The blood vessels

Blood is transported in arteries, veins and capillaries.

Blood is pumped from the heart into the arteries. It is returned to the heart by the veins.

The capillaries connect the two types of blood vessel (arteries and veins). Molecules are exchanged between blood and cells across the capillary walls.

A cross-section of the blood vessels in the body
Always carry blood away from the heartCarry blood to the heart
Carry oxygenated blood, except for the pulmonary arteryAlways carry deoxygenated blood, except for the pulmonary vein
Carry blood under high pressureCarry blood under low or negative pressure
Have thick muscular and elastic walls to pump and accommodate bloodHave thinner walls - less muscular tissue than arteries
A type of supporting tissue called connective tissue provides strengthHave less connective tissue than arteries
The channel in the blood vessel that carries blood - the lumen - is narrowHave a wide lumen
Arteries do not contain pocket valvesVeins contain pocket valves to stop the backflow of blood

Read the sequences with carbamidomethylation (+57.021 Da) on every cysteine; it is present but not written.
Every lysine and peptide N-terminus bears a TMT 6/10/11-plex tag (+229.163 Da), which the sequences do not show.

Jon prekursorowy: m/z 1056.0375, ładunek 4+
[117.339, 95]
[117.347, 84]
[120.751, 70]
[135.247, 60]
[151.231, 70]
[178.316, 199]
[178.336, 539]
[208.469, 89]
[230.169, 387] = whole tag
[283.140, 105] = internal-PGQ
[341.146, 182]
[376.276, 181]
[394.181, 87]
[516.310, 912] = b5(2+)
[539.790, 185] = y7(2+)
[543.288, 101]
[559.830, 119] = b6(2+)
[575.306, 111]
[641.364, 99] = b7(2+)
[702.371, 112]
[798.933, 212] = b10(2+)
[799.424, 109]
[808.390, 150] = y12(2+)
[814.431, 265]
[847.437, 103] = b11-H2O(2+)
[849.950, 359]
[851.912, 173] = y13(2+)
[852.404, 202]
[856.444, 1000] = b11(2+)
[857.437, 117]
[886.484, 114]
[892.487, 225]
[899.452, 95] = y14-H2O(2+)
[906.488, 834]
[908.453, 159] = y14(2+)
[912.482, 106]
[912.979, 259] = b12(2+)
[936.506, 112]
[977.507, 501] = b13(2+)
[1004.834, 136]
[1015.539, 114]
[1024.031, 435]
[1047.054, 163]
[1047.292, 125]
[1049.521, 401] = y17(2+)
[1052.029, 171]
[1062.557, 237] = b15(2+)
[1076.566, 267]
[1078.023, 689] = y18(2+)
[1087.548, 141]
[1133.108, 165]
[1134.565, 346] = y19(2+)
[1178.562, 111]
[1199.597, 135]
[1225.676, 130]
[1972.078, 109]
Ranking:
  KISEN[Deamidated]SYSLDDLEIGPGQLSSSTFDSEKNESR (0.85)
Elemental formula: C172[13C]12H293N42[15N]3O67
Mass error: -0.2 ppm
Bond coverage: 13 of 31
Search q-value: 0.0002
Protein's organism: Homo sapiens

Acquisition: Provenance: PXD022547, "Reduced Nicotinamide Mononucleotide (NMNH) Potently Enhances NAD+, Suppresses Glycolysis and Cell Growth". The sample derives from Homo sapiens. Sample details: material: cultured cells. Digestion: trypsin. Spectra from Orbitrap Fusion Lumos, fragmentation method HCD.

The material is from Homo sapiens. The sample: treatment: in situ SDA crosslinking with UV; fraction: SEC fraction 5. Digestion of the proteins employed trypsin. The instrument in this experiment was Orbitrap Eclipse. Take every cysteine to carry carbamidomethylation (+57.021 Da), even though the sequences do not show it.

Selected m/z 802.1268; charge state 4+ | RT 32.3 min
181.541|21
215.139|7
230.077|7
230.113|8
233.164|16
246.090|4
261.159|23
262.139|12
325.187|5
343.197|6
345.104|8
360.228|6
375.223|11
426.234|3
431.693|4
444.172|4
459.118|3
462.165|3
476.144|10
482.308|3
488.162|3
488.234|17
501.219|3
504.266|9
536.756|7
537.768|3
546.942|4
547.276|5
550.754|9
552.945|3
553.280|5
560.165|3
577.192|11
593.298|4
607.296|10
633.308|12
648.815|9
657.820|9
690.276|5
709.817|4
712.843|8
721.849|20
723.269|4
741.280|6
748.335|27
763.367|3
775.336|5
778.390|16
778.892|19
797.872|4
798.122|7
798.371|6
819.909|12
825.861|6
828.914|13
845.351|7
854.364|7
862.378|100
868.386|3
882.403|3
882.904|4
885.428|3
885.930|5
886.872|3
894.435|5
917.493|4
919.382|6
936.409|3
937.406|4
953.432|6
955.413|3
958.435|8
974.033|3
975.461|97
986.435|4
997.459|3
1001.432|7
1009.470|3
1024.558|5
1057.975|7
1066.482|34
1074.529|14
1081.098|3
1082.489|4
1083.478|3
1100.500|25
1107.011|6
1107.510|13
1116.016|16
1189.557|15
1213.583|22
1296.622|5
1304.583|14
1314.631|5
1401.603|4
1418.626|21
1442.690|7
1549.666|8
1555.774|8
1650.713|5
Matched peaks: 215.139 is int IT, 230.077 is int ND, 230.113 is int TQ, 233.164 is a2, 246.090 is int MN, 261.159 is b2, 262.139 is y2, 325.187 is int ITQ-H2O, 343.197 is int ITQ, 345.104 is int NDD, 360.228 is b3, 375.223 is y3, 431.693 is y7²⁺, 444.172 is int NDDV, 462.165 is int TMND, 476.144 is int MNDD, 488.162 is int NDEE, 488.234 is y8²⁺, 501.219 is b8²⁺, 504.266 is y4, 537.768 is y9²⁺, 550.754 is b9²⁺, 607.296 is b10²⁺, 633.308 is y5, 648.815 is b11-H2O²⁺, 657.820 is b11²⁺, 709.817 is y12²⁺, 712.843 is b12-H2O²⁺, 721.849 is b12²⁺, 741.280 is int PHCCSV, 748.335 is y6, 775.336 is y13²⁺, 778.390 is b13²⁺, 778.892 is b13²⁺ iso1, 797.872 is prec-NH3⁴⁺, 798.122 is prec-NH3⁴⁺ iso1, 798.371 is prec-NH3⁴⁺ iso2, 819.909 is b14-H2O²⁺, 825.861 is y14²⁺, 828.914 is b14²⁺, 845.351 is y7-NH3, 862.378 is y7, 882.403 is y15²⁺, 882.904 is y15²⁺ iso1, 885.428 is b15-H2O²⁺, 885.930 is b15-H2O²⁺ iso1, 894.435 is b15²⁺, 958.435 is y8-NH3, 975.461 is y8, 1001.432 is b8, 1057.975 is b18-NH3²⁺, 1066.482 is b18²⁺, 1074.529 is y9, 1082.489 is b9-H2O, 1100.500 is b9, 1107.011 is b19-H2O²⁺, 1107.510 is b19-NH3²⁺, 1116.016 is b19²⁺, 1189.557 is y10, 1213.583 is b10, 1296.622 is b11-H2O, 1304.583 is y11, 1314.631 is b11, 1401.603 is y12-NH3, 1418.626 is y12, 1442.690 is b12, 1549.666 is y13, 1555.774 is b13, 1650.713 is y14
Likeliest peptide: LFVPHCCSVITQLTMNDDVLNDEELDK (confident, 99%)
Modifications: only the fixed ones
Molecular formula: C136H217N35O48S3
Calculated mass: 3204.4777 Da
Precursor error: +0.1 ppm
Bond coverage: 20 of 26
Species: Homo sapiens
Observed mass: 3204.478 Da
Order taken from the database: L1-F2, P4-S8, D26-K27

Arteries branch to become smaller arteries called arterioles, these arterioles branch to become capillaries. The capillaries connect the smallest branches of the arteries (arterioles) and the smallest branches of veins (venules).

Capillaries form extensive networks throughout the body so that all cells are near a capillary and the concentration gradients can be maintained for the delivery of substances and the removal of waste around cells.

Blood travels from artery through the arterioles into the capillaries. From the capillaries it goes through the venules to the vein.

The walls of capillaries are just one cell thick. Capillaries therefore allow the exchange of molecules between the blood and the body's cells - molecules can diffuse across their walls. This exchange of molecules is not possible across the walls of other types of blood vessel. Capillaries form extensive networks so that every cell is near a capillary carrying blood.

Diagram of a capillary wall

Exchange of molecules

  • Oxygen diffuses through the capillary wall into the tissue fluid and the cells.
  • Carbon dioxide diffuses from the cells into the tissue fluid, then across the capillary walls into the blood plasma.
  • Glucose diffuses from the blood plasma across the capillary walls to the tissue fluid and then to the cells.
  • The waste product urea diffuses from the cells of the liver to the tissue fluid and then across the capillary walls into the blood plasma.
Diagram showing how oxygen diffuses through the capillary wall